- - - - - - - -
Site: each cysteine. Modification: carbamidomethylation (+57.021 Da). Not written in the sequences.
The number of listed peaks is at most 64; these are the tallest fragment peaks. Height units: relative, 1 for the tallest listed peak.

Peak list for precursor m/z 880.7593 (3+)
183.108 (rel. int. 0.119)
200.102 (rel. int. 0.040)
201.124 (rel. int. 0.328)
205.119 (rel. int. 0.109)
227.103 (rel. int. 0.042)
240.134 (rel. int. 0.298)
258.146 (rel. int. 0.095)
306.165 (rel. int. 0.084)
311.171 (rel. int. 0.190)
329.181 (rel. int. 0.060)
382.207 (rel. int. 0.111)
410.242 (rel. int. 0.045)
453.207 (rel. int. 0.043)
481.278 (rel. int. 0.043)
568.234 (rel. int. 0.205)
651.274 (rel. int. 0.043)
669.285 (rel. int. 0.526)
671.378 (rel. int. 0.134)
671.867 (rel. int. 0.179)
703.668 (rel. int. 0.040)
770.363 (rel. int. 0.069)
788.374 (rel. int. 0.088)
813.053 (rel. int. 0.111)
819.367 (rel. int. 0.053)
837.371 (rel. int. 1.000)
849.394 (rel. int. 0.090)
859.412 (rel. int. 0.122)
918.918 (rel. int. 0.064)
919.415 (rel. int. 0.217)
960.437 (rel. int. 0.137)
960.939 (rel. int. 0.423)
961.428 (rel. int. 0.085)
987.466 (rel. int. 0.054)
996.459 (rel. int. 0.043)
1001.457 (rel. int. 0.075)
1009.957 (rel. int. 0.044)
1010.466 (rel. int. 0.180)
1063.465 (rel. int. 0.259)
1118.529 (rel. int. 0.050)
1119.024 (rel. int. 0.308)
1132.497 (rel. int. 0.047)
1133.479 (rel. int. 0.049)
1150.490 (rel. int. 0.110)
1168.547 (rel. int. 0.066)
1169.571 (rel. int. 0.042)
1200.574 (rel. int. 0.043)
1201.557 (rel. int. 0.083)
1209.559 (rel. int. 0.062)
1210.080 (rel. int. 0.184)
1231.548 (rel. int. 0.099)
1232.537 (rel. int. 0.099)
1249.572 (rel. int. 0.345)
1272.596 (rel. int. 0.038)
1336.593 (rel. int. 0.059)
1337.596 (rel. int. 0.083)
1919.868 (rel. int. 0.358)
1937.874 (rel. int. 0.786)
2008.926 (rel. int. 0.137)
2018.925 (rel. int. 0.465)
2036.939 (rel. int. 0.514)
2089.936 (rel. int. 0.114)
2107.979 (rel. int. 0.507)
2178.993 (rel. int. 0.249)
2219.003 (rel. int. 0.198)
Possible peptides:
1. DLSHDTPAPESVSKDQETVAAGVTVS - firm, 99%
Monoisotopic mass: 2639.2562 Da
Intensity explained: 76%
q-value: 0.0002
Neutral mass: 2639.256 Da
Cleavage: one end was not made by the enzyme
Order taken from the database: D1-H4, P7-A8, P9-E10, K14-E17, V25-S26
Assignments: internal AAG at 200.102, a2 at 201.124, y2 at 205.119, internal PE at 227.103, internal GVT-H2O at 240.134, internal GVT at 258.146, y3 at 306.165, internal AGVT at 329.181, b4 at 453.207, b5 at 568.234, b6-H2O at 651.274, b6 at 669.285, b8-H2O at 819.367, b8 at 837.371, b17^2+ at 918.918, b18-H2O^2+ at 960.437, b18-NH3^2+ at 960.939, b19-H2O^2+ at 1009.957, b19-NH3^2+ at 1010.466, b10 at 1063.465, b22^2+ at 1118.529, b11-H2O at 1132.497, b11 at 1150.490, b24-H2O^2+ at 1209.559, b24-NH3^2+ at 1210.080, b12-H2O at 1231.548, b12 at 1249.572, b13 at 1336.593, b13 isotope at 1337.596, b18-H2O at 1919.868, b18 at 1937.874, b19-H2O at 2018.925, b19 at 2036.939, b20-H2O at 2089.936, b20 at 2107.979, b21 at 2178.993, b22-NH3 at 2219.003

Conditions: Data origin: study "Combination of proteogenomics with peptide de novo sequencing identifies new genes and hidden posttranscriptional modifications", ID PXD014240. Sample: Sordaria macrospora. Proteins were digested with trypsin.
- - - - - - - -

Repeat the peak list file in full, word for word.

Site: each cysteine. Modification: carbamidomethylation (+57.021 Da). Not written in the sequences.
The number of listed peaks is at most 64; these are the tallest fragment peaks. Height units: relative, 1 for the tallest listed peak.

Peak list for precursor m/z 880.7593 (3+)
183.108 (rel. int. 0.119)
200.102 (rel. int. 0.040)
201.124 (rel. int. 0.328)
205.119 (rel. int. 0.109)
227.103 (rel. int. 0.042)
240.134 (rel. int. 0.298)
258.146 (rel. int. 0.095)
306.165 (rel. int. 0.084)
311.171 (rel. int. 0.190)
329.181 (rel. int. 0.060)
382.207 (rel. int. 0.111)
410.242 (rel. int. 0.045)
453.207 (rel. int. 0.043)
481.278 (rel. int. 0.043)
568.234 (rel. int. 0.205)
651.274 (rel. int. 0.043)
669.285 (rel. int. 0.526)
671.378 (rel. int. 0.134)
671.867 (rel. int. 0.179)
703.668 (rel. int. 0.040)
770.363 (rel. int. 0.069)
788.374 (rel. int. 0.088)
813.053 (rel. int. 0.111)
819.367 (rel. int. 0.053)
837.371 (rel. int. 1.000)
849.394 (rel. int. 0.090)
859.412 (rel. int. 0.122)
918.918 (rel. int. 0.064)
919.415 (rel. int. 0.217)
960.437 (rel. int. 0.137)
960.939 (rel. int. 0.423)
961.428 (rel. int. 0.085)
987.466 (rel. int. 0.054)
996.459 (rel. int. 0.043)
1001.457 (rel. int. 0.075)
1009.957 (rel. int. 0.044)
1010.466 (rel. int. 0.180)
1063.465 (rel. int. 0.259)
1118.529 (rel. int. 0.050)
1119.024 (rel. int. 0.308)
1132.497 (rel. int. 0.047)
1133.479 (rel. int. 0.049)
1150.490 (rel. int. 0.110)
1168.547 (rel. int. 0.066)
1169.571 (rel. int. 0.042)
1200.574 (rel. int. 0.043)
1201.557 (rel. int. 0.083)
1209.559 (rel. int. 0.062)
1210.080 (rel. int. 0.184)
1231.548 (rel. int. 0.099)
1232.537 (rel. int. 0.099)
1249.572 (rel. int. 0.345)
1272.596 (rel. int. 0.038)
1336.593 (rel. int. 0.059)
1337.596 (rel. int. 0.083)
1919.868 (rel. int. 0.358)
1937.874 (rel. int. 0.786)
2008.926 (rel. int. 0.137)
2018.925 (rel. int. 0.465)
2036.939 (rel. int. 0.514)
2089.936 (rel. int. 0.114)
2107.979 (rel. int. 0.507)
2178.993 (rel. int. 0.249)
2219.003 (rel. int. 0.198)
Possible peptides:
1. DLSHDTPAPESVSKDQETVAAGVTVS - firm, 99%
Monoisotopic mass: 2639.2562 Da
Intensity explained: 76%
q-value: 0.0002
Neutral mass: 2639.256 Da
Cleavage: one end was not made by the enzyme
Order taken from the database: D1-H4, P7-A8, P9-E10, K14-E17, V25-S26
Assignments: internal AAG at 200.102, a2 at 201.124, y2 at 205.119, internal PE at 227.103, internal GVT-H2O at 240.134, internal GVT at 258.146, y3 at 306.165, internal AGVT at 329.181, b4 at 453.207, b5 at 568.234, b6-H2O at 651.274, b6 at 669.285, b8-H2O at 819.367, b8 at 837.371, b17^2+ at 918.918, b18-H2O^2+ at 960.437, b18-NH3^2+ at 960.939, b19-H2O^2+ at 1009.957, b19-NH3^2+ at 1010.466, b10 at 1063.465, b22^2+ at 1118.529, b11-H2O at 1132.497, b11 at 1150.490, b24-H2O^2+ at 1209.559, b24-NH3^2+ at 1210.080, b12-H2O at 1231.548, b12 at 1249.572, b13 at 1336.593, b13 isotope at 1337.596, b18-H2O at 1919.868, b18 at 1937.874, b19-H2O at 2018.925, b19 at 2036.939, b20-H2O at 2089.936, b20 at 2107.979, b21 at 2178.993, b22-NH3 at 2219.003

Conditions: Data origin: study "Combination of proteogenomics with peptide de novo sequencing identifies new genes and hidden posttranscriptional modifications", ID PXD014240. Sample: Sordaria macrospora. Proteins were digested with trypsin.